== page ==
- region: ap-south-1
        port: 9999
          - name: tag:application
              - JMX
      - source_labels:
          - __meta_ec2_instance_id
        target_label: instance_id

Cleaning up

To decommission all the resources deployed during walkthrough, navigate to AWS CloudShell command line interface and run the below command.

aws cloudformation delete-stack --stack-name adot-ec2-service-discovery-demo --region $AWS_REGION 


In this blog post, we demonstrated how you can use EC2 service discovery with AWS Distro for OpenTelemetry (ADOT) collector in order to automatically identify targets for scraping Prometheus metrics from dynamic EC2 environments. This leads to significant reduction of time spent to manually maintaining list of targets and also mitigates the risk of configuration errors.

We also highlighted key design considerations aimed at enhancing operational efficiency and ensuring a more reliable monitoring process while using EC2 service discovery with ADOT collector. As a next step, we encourage you to try and customize this solution for your specific use cases in managing Prometheus metric scraping with ADOT collector in dynamic EC2 environments.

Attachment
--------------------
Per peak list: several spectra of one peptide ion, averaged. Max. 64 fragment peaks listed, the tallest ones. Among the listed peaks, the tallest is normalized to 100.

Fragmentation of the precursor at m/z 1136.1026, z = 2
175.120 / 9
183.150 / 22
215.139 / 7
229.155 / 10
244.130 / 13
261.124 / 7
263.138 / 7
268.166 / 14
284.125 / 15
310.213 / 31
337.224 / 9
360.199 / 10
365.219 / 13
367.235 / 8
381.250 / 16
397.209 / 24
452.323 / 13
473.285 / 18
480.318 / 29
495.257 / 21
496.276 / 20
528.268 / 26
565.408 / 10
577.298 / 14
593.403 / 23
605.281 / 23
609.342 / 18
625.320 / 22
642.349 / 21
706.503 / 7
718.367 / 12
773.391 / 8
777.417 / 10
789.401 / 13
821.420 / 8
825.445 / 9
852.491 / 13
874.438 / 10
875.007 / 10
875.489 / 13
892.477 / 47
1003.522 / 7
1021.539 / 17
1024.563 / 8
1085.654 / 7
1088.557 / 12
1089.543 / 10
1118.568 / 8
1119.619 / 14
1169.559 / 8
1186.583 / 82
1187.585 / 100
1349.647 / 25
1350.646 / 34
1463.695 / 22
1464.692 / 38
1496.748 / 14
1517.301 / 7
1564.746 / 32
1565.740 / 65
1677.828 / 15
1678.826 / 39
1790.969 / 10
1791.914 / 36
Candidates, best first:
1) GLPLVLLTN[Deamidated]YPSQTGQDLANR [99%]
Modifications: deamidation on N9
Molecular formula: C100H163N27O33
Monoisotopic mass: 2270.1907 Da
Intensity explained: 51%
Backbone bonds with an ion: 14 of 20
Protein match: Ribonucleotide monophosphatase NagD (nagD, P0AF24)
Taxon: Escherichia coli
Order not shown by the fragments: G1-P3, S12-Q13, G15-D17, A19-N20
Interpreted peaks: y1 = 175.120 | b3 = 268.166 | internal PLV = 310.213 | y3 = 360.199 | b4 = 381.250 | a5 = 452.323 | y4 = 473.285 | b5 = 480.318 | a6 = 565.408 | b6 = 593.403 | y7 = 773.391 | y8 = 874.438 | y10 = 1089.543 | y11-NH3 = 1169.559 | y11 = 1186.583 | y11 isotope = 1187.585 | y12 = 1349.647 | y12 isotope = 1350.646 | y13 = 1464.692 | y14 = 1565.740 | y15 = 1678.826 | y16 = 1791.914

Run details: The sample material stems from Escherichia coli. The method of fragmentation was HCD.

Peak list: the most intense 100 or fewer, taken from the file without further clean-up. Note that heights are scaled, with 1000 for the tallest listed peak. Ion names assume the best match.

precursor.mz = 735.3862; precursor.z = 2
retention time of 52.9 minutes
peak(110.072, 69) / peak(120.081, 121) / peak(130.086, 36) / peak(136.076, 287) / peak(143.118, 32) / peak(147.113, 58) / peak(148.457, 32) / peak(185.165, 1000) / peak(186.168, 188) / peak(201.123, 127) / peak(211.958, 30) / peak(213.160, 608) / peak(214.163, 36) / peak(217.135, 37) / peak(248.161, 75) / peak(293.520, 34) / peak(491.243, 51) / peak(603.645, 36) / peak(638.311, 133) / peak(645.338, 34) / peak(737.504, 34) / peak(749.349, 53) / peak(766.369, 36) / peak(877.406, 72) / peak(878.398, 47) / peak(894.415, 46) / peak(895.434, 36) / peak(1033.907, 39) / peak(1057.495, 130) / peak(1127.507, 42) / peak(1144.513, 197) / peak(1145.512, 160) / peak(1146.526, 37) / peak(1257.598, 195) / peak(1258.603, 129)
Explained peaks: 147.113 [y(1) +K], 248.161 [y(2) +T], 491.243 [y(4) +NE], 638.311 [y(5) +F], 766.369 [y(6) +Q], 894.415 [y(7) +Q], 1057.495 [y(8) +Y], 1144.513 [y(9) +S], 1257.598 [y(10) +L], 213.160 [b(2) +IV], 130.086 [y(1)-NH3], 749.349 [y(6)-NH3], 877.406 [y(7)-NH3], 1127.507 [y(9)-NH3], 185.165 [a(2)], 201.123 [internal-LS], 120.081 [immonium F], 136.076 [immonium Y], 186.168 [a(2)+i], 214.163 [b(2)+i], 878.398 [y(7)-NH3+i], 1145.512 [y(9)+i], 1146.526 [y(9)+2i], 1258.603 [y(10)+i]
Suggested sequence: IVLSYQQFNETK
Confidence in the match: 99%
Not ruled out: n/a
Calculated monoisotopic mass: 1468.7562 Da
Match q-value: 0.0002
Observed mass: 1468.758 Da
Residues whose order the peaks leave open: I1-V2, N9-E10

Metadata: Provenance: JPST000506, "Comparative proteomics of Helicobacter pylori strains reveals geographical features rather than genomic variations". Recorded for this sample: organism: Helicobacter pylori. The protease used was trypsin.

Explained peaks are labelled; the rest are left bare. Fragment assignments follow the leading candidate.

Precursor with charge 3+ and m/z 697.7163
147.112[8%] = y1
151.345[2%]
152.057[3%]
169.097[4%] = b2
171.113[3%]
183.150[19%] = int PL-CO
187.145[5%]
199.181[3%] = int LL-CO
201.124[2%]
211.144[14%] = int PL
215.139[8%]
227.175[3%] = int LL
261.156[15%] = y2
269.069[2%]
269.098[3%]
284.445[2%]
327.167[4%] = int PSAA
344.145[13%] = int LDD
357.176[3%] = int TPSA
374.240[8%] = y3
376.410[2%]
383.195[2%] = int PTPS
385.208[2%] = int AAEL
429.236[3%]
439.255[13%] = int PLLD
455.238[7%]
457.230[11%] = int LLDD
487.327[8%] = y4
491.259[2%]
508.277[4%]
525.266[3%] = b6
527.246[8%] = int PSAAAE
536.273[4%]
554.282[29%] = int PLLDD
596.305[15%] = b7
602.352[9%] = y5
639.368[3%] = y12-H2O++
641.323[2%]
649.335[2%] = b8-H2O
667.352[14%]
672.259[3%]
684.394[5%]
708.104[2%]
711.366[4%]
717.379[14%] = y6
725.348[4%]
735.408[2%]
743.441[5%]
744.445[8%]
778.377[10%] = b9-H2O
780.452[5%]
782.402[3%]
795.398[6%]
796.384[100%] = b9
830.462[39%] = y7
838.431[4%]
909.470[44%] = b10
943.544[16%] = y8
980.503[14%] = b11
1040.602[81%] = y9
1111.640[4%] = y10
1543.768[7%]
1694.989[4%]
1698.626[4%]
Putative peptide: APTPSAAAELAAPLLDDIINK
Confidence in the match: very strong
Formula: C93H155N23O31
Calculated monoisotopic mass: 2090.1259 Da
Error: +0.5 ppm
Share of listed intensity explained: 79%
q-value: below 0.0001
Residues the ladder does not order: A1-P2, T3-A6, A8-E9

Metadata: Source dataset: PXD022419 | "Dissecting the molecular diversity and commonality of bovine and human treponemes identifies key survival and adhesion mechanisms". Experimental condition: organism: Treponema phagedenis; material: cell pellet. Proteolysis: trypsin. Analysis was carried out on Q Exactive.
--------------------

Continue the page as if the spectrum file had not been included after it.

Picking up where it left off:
To learn more about AWS Observability services, please check the below resources:

About the author

Jay Joshi

Jay is a Sr. Cloud Support Engineer at AWS, specializing in Amazon CloudWatch and Route 53. He is passionate about assisting customers in enhancing their systems with Monitoring and Observability. During his free time, he loves to watch anime and spend time with his family. LinkedIn: /jayjoshi31